An interesting recent critical perspective on neoliberalism, entitled Neoliberal reason and its forms: Depoliticization through economization,” is offered by Yahya Madra and Fikret Adaman, building upon the pioneering work of Michel Foucault. Madra and Adaman’s paper defines neoliberalism as an ‘interdiscursive horizon’ which accommodates a range of loosely connected theoretical positions. But these positions share two important features:
- An assumption that all individuals can and should be treated as homo economicus – as economic agents who make all decisions on the basis of a calculating self-interest and a calculable set of costs and benefits.
- A view that this calculating, incentives-based reasoning should be applied to organizing virtually all areas of social life – whether through expansion of markets and privatization, or increasingly, through application of incentive-based modes of economization within the activities of government itself. These latter, so-called ‘post market’ methods of governmental action apply the same underlying neoliberal assumptions about human motivations to the design regulatory instruments.
The outcome of the above two neoliberal trends is ongoing depoliticisation of social and ecological issues, in the sense that the solutions proposed are couched in terms of incentives-based structures (eg markets) which depend on the assumption that humans act only in the mode of homo economicus. Gone is the possibility that people also act for other-regarding reasons, for the sake of principles or for collective benefit. The idea that politics might be a mode of action where such issues can be hammered out and institutions created which might guide human behaviour in other ways – is actively disparaged in favour of market- and incentive-based modes that assume people internalise the expectation that they will respond to economic incentives in a calculating, self-interested and predictable manner.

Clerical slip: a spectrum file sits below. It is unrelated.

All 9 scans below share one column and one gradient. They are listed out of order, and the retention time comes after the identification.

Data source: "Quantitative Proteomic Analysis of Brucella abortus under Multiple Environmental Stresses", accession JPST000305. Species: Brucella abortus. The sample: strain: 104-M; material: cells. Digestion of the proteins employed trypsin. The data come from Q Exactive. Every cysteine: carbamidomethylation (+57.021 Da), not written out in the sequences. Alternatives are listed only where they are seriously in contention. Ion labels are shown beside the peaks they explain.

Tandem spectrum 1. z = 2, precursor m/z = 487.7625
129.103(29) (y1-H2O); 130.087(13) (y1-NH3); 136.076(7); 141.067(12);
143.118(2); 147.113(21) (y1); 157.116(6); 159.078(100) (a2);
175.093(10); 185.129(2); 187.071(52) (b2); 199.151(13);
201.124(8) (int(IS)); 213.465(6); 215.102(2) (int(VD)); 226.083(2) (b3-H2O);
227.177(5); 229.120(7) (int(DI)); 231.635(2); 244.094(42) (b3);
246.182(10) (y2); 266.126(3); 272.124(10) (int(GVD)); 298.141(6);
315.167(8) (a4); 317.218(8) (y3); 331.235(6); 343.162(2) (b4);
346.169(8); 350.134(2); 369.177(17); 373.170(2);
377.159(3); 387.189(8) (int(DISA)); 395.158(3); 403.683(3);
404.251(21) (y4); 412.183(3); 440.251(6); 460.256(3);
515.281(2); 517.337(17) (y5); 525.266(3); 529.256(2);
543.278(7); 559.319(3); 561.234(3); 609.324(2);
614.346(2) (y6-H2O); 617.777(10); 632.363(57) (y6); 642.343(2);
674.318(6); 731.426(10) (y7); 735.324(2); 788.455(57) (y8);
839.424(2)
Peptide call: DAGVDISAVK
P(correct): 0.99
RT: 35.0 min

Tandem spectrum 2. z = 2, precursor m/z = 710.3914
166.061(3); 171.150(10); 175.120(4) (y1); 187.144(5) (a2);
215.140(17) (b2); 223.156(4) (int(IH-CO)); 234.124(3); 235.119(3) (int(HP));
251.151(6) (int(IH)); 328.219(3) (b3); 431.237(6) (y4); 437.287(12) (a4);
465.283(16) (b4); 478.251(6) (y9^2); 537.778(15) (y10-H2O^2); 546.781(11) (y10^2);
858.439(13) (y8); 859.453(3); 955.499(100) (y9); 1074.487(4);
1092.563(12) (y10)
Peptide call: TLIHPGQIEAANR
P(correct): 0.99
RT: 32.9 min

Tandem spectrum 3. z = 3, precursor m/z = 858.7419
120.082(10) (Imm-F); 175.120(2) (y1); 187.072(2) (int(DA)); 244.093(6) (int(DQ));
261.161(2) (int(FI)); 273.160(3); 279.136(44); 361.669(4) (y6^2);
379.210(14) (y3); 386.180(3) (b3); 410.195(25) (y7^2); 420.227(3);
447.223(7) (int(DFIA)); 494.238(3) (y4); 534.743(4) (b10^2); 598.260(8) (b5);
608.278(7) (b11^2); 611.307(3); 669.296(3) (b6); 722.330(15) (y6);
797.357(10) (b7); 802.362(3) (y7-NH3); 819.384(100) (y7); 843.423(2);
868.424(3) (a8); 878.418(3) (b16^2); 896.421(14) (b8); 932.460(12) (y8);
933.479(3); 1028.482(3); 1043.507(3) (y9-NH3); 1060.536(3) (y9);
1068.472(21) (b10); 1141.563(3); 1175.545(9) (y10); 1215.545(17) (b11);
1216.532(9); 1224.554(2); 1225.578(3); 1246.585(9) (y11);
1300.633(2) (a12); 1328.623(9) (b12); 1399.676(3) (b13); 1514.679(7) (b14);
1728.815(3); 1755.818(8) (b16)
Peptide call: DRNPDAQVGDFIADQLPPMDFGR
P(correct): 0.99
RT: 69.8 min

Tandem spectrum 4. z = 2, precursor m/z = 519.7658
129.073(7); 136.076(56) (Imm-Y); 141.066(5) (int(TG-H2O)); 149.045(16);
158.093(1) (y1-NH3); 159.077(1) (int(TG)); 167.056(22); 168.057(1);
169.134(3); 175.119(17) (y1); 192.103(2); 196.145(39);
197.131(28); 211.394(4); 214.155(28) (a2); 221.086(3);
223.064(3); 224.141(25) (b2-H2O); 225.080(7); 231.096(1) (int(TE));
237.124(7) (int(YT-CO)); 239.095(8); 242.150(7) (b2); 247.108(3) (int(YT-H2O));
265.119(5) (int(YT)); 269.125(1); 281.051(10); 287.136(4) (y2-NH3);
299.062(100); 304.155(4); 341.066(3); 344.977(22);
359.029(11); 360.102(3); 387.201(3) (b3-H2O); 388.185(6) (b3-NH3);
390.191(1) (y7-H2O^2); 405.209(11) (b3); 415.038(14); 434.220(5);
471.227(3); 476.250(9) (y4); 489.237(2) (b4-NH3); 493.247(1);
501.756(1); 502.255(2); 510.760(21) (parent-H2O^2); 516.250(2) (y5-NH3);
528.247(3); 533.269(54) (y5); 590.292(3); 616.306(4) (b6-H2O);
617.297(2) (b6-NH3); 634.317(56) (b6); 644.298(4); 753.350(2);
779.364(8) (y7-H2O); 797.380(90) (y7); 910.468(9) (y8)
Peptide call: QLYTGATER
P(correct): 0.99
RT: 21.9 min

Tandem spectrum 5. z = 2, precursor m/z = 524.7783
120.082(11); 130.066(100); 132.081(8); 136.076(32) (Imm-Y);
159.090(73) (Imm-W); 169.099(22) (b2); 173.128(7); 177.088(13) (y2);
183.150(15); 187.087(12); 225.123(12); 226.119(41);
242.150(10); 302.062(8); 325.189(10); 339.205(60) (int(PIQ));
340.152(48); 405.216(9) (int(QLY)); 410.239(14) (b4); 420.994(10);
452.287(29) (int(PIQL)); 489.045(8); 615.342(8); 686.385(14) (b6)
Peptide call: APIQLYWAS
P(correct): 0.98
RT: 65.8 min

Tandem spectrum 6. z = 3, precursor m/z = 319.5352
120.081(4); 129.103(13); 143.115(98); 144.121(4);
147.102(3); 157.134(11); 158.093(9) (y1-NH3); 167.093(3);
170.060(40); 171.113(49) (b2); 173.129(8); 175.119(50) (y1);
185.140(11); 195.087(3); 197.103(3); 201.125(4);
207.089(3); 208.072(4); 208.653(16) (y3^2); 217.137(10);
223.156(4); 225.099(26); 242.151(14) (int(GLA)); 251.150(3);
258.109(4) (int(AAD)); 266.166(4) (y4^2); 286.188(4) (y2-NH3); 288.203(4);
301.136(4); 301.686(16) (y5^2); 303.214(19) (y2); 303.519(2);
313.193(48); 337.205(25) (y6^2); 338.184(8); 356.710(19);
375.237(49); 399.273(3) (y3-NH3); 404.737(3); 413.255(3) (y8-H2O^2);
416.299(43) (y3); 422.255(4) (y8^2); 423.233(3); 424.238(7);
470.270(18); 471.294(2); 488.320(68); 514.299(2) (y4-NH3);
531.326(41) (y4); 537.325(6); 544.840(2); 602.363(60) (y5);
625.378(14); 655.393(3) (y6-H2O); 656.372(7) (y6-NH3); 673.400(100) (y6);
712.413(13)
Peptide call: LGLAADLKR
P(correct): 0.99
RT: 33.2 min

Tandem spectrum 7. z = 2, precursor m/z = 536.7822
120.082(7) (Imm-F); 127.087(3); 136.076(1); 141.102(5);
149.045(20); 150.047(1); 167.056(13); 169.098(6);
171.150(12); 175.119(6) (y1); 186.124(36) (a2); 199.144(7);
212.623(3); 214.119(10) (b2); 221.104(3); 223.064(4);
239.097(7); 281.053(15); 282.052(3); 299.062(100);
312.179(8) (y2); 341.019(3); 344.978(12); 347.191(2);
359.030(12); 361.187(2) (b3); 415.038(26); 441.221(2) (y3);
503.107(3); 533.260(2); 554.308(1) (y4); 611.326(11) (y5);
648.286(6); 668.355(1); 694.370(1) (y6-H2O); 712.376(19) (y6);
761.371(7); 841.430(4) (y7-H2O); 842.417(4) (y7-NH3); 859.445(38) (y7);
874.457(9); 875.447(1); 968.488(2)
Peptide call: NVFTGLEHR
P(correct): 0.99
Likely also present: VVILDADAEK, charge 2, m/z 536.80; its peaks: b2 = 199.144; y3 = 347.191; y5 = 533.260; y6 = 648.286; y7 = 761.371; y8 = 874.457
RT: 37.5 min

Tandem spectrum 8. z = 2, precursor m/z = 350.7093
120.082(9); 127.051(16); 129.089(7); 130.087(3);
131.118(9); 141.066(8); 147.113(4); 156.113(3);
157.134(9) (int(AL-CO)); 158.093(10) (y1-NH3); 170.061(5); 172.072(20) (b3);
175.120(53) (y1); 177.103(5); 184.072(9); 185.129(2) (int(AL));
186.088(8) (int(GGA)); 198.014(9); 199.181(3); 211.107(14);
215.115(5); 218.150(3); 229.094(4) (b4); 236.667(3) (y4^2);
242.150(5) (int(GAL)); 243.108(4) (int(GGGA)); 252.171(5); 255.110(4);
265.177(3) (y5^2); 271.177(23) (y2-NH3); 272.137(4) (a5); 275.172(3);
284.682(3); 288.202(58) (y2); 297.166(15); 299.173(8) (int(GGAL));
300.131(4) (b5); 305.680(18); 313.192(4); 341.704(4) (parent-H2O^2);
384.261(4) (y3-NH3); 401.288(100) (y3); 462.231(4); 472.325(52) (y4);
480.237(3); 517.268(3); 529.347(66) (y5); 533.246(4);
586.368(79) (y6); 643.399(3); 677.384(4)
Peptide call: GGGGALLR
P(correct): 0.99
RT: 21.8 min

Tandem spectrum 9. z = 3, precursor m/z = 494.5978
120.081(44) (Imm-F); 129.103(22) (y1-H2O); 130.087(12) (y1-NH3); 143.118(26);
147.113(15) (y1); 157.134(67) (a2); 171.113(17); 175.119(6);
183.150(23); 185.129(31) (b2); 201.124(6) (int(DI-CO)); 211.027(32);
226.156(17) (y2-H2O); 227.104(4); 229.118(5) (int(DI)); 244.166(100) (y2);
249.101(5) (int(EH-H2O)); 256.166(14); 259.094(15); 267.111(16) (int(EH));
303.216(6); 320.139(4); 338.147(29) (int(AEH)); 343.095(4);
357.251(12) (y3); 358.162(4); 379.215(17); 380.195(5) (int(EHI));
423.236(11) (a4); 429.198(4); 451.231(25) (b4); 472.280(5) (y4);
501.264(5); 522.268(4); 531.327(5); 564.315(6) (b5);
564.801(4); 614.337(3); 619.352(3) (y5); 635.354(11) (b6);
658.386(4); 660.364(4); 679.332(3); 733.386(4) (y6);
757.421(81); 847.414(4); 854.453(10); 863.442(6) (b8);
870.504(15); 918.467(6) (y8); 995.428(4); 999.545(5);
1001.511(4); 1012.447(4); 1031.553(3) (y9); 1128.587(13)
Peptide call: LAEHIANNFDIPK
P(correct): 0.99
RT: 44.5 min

In a nutshell, neoliberalism assumes and actively works to create an impoverished vision of human nature in which we are no more than self-gratifying consumer robots, extending our robot-like ways to ever-wider fields of social life.
In all of this there is not only the question of the impoverished vision of human nature, but more pragmatically, the question of its effectiveness in the face of the momentous social and ecological challenges which humanity faces. It is by no means self-evident that the somewhat dreary and predictable modes of self-interested, incentives-based action will, on their own, be sufficient to motivate people to make the major adaptations and creative responses that are required.
In Australia the implementation of neoliberal policies began in the 1980s with, for example, the Labor government’s deregulation of the dollar and the privatization of Qantas. However, because these were implemented by a middle of the road Labor government which had a commitment to values of fairness and compassion, the harsh underside of neoliberal thinking did not really come to the fore. Similarly even during the Howard years of LNP government, their policies were more guided by pragmatism rather than strict neoliberal dogma, and the fact of governing during a long economic boom made it easier to gain lower-middle class support by means of ‘buying votes’ through tax cuts and generous middle class welfare payments. The neoliberal think tanks played a useful supporting role during this time by fanning ‘culture wars’ to attack marginalized groups such as Aborigines and by attempting to de-legitimate alleged ‘special interests’, such as the environmental movement, which got in the way of the neoliberal agenda.